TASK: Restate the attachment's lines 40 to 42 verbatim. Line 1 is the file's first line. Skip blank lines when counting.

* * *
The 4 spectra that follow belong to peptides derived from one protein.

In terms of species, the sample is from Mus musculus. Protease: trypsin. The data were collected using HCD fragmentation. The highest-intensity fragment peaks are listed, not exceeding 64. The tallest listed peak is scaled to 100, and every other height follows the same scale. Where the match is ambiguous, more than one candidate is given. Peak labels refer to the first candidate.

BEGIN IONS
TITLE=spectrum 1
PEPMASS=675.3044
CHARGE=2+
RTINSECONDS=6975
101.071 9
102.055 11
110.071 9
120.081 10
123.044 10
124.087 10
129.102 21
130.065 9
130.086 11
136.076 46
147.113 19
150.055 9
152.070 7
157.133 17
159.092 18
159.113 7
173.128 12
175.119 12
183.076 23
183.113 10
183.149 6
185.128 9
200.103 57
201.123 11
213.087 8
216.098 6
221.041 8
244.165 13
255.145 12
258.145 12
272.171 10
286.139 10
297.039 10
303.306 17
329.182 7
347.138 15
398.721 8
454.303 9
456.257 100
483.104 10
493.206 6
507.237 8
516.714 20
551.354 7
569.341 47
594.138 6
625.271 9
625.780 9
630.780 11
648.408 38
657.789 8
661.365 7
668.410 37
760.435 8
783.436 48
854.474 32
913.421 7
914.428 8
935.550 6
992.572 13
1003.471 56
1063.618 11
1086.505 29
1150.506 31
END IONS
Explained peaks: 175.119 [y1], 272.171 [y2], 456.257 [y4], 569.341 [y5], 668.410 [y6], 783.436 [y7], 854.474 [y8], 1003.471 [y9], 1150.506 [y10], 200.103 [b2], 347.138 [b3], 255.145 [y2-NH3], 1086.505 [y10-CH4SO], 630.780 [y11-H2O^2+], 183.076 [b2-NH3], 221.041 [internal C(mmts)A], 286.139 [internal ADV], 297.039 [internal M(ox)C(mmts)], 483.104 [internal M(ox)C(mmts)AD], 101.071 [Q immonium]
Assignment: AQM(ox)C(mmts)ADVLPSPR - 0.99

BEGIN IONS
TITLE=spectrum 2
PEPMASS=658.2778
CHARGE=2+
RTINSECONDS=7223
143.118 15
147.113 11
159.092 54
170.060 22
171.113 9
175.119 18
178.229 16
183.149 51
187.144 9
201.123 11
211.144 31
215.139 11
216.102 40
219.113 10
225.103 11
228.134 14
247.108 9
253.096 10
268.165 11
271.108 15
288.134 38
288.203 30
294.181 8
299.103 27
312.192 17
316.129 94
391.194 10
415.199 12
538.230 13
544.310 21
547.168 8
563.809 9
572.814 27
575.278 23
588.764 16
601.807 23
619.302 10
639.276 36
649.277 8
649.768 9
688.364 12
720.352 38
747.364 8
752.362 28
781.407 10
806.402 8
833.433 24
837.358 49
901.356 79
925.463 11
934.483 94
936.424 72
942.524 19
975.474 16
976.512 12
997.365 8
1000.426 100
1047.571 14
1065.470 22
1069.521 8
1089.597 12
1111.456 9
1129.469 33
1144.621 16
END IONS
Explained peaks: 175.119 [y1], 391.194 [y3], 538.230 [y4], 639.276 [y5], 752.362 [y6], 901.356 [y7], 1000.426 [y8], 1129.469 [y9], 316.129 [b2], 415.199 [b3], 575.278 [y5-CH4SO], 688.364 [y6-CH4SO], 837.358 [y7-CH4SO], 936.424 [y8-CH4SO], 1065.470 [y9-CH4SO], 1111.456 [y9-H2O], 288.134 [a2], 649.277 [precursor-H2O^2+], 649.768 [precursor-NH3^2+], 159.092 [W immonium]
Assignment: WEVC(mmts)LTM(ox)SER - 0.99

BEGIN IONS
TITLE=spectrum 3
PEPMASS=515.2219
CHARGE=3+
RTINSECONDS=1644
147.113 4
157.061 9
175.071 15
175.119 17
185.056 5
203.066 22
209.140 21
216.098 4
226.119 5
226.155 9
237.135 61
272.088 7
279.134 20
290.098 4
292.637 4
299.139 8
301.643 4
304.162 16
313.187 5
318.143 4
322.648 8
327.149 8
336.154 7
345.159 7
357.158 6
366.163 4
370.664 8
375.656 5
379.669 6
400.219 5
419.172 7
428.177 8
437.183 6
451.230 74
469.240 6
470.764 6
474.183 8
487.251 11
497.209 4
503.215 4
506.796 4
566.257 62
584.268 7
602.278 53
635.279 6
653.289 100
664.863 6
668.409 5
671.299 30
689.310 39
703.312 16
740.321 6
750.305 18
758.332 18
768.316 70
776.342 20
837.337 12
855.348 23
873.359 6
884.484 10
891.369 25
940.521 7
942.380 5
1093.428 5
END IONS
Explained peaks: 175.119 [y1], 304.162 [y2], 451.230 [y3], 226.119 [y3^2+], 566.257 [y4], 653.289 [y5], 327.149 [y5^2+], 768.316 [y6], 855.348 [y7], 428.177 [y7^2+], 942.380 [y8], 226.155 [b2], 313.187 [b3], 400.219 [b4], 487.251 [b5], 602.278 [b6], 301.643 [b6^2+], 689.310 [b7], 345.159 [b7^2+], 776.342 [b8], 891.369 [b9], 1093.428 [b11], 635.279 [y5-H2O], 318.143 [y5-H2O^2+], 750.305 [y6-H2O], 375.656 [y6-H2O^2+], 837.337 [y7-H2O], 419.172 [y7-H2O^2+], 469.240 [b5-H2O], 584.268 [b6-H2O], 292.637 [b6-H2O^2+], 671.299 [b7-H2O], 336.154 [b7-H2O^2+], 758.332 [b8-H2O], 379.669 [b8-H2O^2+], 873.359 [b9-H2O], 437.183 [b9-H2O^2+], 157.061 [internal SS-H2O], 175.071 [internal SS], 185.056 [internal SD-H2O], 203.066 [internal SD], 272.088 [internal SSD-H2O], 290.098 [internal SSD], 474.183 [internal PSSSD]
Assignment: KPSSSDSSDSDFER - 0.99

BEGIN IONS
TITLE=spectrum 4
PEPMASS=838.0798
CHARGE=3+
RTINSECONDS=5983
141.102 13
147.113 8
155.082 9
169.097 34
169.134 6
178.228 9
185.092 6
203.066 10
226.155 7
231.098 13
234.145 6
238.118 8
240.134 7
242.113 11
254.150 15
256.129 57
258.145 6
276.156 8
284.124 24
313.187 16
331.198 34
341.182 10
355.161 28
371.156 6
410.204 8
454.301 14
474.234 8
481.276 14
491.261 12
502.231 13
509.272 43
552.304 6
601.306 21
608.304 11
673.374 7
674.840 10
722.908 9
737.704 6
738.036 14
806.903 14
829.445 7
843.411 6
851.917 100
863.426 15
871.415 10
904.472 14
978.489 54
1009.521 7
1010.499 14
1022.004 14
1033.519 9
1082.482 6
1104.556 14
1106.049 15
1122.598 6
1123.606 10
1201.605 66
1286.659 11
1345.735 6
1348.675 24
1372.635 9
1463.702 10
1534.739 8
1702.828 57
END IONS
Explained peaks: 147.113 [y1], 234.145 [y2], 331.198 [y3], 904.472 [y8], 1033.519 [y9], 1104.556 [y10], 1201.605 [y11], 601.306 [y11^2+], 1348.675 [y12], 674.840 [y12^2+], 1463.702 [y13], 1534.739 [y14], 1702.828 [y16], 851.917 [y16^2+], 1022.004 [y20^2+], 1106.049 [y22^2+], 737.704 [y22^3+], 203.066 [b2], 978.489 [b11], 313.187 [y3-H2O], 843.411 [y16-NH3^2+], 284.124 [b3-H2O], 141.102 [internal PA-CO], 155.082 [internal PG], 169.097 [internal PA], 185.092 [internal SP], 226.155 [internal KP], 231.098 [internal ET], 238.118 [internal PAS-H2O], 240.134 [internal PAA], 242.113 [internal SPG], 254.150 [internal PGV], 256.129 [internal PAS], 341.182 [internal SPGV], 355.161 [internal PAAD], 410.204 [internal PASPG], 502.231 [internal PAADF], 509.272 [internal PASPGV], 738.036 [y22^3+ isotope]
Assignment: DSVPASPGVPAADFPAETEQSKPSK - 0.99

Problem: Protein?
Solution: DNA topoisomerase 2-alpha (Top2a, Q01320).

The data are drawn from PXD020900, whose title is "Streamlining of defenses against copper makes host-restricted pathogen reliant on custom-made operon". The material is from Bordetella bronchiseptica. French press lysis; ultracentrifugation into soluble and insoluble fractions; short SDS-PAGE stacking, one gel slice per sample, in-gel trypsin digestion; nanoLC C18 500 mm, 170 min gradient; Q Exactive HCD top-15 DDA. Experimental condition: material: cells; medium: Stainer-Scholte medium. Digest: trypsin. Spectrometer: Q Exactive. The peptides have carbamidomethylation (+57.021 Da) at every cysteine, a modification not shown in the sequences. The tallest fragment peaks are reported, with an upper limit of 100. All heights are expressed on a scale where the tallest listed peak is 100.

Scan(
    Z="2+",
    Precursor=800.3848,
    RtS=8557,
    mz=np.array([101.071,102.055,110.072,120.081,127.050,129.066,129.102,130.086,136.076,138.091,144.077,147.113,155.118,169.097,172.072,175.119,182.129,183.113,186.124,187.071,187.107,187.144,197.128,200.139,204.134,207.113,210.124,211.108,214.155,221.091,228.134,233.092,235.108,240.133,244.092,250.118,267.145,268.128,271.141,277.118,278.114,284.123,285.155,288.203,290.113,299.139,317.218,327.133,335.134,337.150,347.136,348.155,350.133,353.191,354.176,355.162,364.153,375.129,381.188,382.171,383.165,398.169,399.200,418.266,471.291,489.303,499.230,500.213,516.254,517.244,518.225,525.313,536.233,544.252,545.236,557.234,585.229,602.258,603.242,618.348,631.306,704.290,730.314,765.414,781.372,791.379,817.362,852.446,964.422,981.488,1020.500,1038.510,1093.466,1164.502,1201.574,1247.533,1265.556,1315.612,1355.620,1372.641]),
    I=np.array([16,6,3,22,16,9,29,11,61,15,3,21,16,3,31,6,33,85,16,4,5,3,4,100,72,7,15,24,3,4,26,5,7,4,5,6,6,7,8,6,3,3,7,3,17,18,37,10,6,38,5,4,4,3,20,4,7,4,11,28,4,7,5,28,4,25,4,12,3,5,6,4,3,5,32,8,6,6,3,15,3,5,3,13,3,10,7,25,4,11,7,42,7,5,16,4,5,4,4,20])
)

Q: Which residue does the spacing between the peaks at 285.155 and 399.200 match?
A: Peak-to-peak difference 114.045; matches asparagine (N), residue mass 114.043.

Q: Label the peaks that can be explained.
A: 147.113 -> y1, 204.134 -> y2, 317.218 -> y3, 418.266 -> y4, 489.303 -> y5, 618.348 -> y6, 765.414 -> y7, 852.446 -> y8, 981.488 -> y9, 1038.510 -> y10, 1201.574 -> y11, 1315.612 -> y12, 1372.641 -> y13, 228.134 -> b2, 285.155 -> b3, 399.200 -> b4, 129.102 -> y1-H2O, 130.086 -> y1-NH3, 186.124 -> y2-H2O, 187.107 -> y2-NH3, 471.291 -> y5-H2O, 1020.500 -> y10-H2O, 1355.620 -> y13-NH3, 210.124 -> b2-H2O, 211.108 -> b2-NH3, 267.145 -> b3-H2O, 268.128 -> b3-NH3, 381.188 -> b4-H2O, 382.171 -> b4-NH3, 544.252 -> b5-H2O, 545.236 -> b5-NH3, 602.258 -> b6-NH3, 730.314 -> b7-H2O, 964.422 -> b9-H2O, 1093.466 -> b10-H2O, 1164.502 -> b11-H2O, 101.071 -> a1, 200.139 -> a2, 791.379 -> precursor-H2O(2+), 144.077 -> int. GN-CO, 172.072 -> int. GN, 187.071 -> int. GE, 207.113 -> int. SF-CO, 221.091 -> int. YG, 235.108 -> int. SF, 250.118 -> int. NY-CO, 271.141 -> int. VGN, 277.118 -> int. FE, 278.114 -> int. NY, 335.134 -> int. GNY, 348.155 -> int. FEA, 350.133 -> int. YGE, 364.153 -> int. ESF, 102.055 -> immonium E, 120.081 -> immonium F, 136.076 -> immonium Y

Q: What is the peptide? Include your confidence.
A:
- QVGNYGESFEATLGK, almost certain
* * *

297.039 10
303.306 17
329.182 7